Thank you all for you replies.
So sorry, I had been focusing on things that had changed from last week so I
left off relevant information. By “a lot of physical i/o” I only meant that in
the SQL ordered by Physical Reads (UnOptimized) section of the AWR reports
those two queries are now showing up consistently during both slow and busy
times whereas they are not showing up at all in any reports I run for last week.
In Segments by Physical Reads the tables in question appear in the same
positions both last week and this week. The tables are in the #3 and #4
positions with the index used by one of the queries in the #5 position. But
that hasn’t changed from the previous week. There is another table in #2 and
that other table’s index in the #1 slot. Here is the information for the 2
hours with names redacted:
<table owner> <tablespace_name> <index1 on table1> INDEX
<table owner> <tablespace_name> <table1>
TABLE 5,051,890 24.80
<table owner> <tablespace_name> <table2>
TABLE 880,373 4.32*
<table owner> <tablespace_name> <table3>
TABLE 595,843 2.93*
<table owner> <tablespace_name> <index2 on table 2> INDEX
*tables and indexes involved in the 2 queries that started doing physical reads
With some sleep I’m wondering if I might get more bang for my buck by simply
increasing the SGA and the db_cache_size. The tables associated with these
2queries are only responsible for about 10% of the physical reads. Maybe
ALTERING table 2 to cache?
I’ve been trying to get an answer on how the data is accessed (e.g., are
certain accounts always queried at the same time of day, might this behavior be
related to seasonal activity, etc.) but the developers don’t know and haven’t
been able to find out so far.
Meanwhile as of this morning the query against table 2 is no longer showing up
in the SQL ordered by Physical Reads (UnOptimized) section so this whole thing
might be a red herring. I’ll look into some of the other listerv suggestions
made today. Thank you all!
Sr. Oracle DBA
From: oracle-l-bounce@xxxxxxxxxxxxx [mailto:oracle-l-bounce@xxxxxxxxxxxxx] On
Behalf Of Chinar Aliyev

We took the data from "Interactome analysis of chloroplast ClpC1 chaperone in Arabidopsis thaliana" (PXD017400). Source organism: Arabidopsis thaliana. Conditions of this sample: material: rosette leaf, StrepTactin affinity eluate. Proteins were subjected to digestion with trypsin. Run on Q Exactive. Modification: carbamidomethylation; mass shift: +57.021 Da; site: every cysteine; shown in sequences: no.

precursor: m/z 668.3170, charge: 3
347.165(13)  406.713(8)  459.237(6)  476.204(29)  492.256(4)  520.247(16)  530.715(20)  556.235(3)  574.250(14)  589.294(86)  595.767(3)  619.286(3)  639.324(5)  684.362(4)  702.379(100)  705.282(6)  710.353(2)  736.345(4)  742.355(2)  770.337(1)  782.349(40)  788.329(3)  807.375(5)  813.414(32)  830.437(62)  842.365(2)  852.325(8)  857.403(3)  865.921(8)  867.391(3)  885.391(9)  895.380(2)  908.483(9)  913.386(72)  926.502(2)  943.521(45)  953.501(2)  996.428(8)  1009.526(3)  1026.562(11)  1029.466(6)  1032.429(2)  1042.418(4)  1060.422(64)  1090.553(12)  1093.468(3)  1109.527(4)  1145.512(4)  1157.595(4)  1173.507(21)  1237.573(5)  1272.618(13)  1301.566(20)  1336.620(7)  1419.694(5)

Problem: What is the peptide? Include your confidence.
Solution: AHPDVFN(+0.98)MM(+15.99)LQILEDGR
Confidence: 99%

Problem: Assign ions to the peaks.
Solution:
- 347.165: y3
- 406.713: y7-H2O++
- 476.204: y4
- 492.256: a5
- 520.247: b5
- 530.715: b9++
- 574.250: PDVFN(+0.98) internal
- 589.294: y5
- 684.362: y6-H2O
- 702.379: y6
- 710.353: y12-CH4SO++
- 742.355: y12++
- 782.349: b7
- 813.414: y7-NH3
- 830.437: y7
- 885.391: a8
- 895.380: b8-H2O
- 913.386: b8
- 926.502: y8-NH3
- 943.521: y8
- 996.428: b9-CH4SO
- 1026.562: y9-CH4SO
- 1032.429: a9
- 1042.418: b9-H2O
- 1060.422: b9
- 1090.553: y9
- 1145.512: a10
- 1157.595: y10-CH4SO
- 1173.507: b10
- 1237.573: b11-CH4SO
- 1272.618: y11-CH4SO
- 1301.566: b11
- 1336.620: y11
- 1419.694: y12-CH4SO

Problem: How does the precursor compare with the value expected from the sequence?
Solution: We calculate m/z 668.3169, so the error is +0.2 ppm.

Sent: Thursday, March 14, 2019 10:44 PM
To: Jonathan Lewis
Cc: Oracle-L Freelists
Subject: Re: Keep buffer cache question
What does it mean 'a lot if physical i/o' , which wait events are observed for
the problematic SQL statement.
Have you compared average wait times of the wait events also? .
For example, If the sessions are waiting for DB FILE SEQUENTIAL READ you can
compare average wait time of current with wait that of previous week. If
average wait time(specially for this wait ) has been increased then there is a
probability some hardware/disk configurations have done. For example, moved to
RAID-6. Could you confirm it? (Asking by sys admin team you can check it).
On Fri, Mar 15, 2019, 02:24 Jonathan Lewis
Did any of the relevant segments appear in "Segments by physical reads" ? You
need to find out whether it's the indexes or the tables.
As a basic guideline you almost certainly WON'T beat the LRU algorithm by
setting up the keep cache.
A change like this can happen simply because objects (and particularly indexes)
get bigger over time as the data sizes grow. You can get into the position
(especially when the number of queries grows) that a query reads a leaf block
into memory but causes another leaf block from the same index to be flushed,
and a few seconds later some other query wants the leaf block that was flushed.
Consider an index on (customer_id, order_date) - when the data is small index
entries for "the most recent order for customer X" may find two or three
customers in the same leaf block, so one query benefits from the caching caused
by another. As the data gets larger you get to a position where every customer
has several leaf blocks and every query for "the most recent order for customer
X" has to read a different leaf block and queries don't get any benefit from
each other. At this point your only solution is to increase the buffer cache
to ensure that one block for each customer can stay in memory long enough for
its next usage.
If you do try implementing a KEEP pool, don't forget to check for the effects
of read-consistency. Depending how CR blocks are created you may find them as
copies created in the default cache, or the recycle cache (if you have one),
and some (because of operation "copy current to new buffer") will be in the
keep cache. Sizing the keep cache to keep the blocks AND the CR blocks can be
problematic. You'll have to check what actually happens because the behaviour
changes with version of Oracle and I haven't checked it recently
<oracle-l-bounce@xxxxxxxxxxxxx<mailto:oracle-l-bounce@xxxxxxxxxxxxx>> on behalf
Sent: 14 March 2019 21:22
Subject: Keep buffer cache question
In doing an AWR report comparison for comparable times one major difference I
saw was that 2 frequently run queries were suddenly doing a lot of physical
i/o. For a comparable 2 hour period they went from 1.5 million to 1.8 million
executions but physical reads increased from 0 to 1.2 million. I sampled a few
other random times and this was consistent. The queries are both doing index
access. One is an index range scan and the other a unique scan against the